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11 May, 2015

After the elections: Can Britain create a moral economy?

David Marquand speaking at the TIGE Talk 'After the elections'The distinguished political philosopher David Marquand has called for a national conversation to tackle inequalities woven into the fabric of British society. He was speaking in the London centre of Initiatives of Change on 5 May, two days before the general election. 

Professor Marquand, former Labour MP who became a founder of the Social Democratic Party, and Principal of Mansfield College, Oxford from 1996 to 2002, emphasised the need for reform that is based on a ‘moral economy’. ‘A revolution of sentiment has to precede a revolution of policy,’ he said. ‘You cannot force change down society’s throat by a fiat of the central government.’

Sustainable change needed to be organic, rising from a shared sense of values. The general election had brought to the fore cracks in the system that shows the unsustainable nature of the prevailing political order.

In his TIGE Talk, on Trust and Integrity in the Global Economy, Professor Marquand propounded the need for a new philosophy that encapsulates a clear national vision and identity. This is also the theme of his latest book, Mammon’s Kingdom, which was launched in its paperback edition at his talk. In it, he calls for a public debate on the need to create a moral economy.

Marquand described Britain as the most unequal of the long established democracies, with asymmetrical relationships as one of its biggest challenges. Constructing a better future required a moral economy, he argued, defining it as ‘the system of values and beliefs that tell economic agents how to behave’.

A better economic system, he said, will not come from the experts but through interplay between the public and theorists. ‘The moral economy we want is going to emerge through the crisscross of debates in meetings like this. This is where the moral economy will be born if at all.’ He asserted that 'commercialism erodes commonality and therefore erodes democracy.'

Expanding on the need for a national conversation, Marquand insisted there is need to refine and thrash out the differences in the system. He argued that the ‘public realm’ has been demeaned over the years while remorseless inequality flourishes. ‘Inequality brings with it social pathologies—humiliation suffered by those at the bottom of the pile.’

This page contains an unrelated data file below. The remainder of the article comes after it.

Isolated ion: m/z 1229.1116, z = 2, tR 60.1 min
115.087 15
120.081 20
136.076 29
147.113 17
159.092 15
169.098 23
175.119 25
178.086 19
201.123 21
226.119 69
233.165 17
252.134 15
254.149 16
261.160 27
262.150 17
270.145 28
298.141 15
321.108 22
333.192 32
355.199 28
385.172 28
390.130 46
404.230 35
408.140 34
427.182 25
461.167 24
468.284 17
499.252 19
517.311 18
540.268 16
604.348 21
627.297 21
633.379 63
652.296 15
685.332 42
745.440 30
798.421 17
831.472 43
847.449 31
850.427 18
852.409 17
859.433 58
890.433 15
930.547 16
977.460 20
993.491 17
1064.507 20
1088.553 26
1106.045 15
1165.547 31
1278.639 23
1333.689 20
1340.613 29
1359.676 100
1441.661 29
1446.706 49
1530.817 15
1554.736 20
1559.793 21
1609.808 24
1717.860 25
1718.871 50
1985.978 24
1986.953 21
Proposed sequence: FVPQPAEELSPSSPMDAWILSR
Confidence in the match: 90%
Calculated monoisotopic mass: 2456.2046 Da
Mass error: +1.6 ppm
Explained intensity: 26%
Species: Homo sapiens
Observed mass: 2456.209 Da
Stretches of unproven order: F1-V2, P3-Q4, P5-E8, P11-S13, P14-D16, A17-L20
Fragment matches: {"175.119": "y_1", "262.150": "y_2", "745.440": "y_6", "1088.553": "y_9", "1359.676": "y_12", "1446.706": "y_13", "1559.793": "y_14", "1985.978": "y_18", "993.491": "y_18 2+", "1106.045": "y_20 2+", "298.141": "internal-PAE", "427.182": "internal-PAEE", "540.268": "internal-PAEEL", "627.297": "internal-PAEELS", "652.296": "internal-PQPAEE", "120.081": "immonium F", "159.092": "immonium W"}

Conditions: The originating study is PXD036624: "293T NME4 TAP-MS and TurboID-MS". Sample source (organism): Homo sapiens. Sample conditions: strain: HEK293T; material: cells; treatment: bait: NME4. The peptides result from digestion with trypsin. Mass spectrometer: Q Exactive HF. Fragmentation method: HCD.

He acknowledges there has been a wakeup call around the country. Scotland, a case in point of people taking control, alludes to a bigger question of what happens after devolution.

What next after the elections?

Audience participation at the David Marquand TIGE TalkOn democratic values, Professor Marquand called for a rethink on the British constitution. He explained that constitutions embody and transmit values. However, the British constitution has embodied and transmitted hierarchical values which should not be allowed to fester any longer. He noted that the country’s original transition to democracy had not been born out of conviction but convenience as the same institutions, habits and mentality of a plutocracy were carried over. These issues are now bubbling up to the surface and the result of the elections, therefore, must create room for conversations on the constitution.

The elections were a moment of truth for Britain to decide the course of a new future, he said. ‘A new constitution must have underpinning it a moral basis of what sort of country we want to be. Not just laws but moral code.’ Though not a believer himself, he paid tribute to the role of the Abraham faith traditions in promoting a moral society. It ‘beggars belief’ when secularists say religious faith has no place in politics, he said. Faith, he added, is underpinned by the insight that no man is an island.

A sense of urgency underlies Marquand’s message, especially when he unpacks the myths of a free market economy. This forms a major crux of his book, Mammon’s Kingdom, which he described as a response to the financial crises of 2008. Drawing an analogy between this crisis and that of 1929, when political leaders at the time decisively jettisoned the economic orthodoxy and embraced a new ideal, Professor Marquand decried the lack of a political will in this dispensation to make the same call. ‘Why is there no search for a new public morality?’ he asked. The answer probably lies in the fact that no new narrative has emerged to challenge the market fetish.

This all culminates in the need for a paradigm shift, a new way of thinking and challenging the system. So the question he posed at the beginning of the talk remains: can we create a moral economy? Professor Marquand certainly thinks so. 

Report by Doris Okenwa

Photos by Davina Patel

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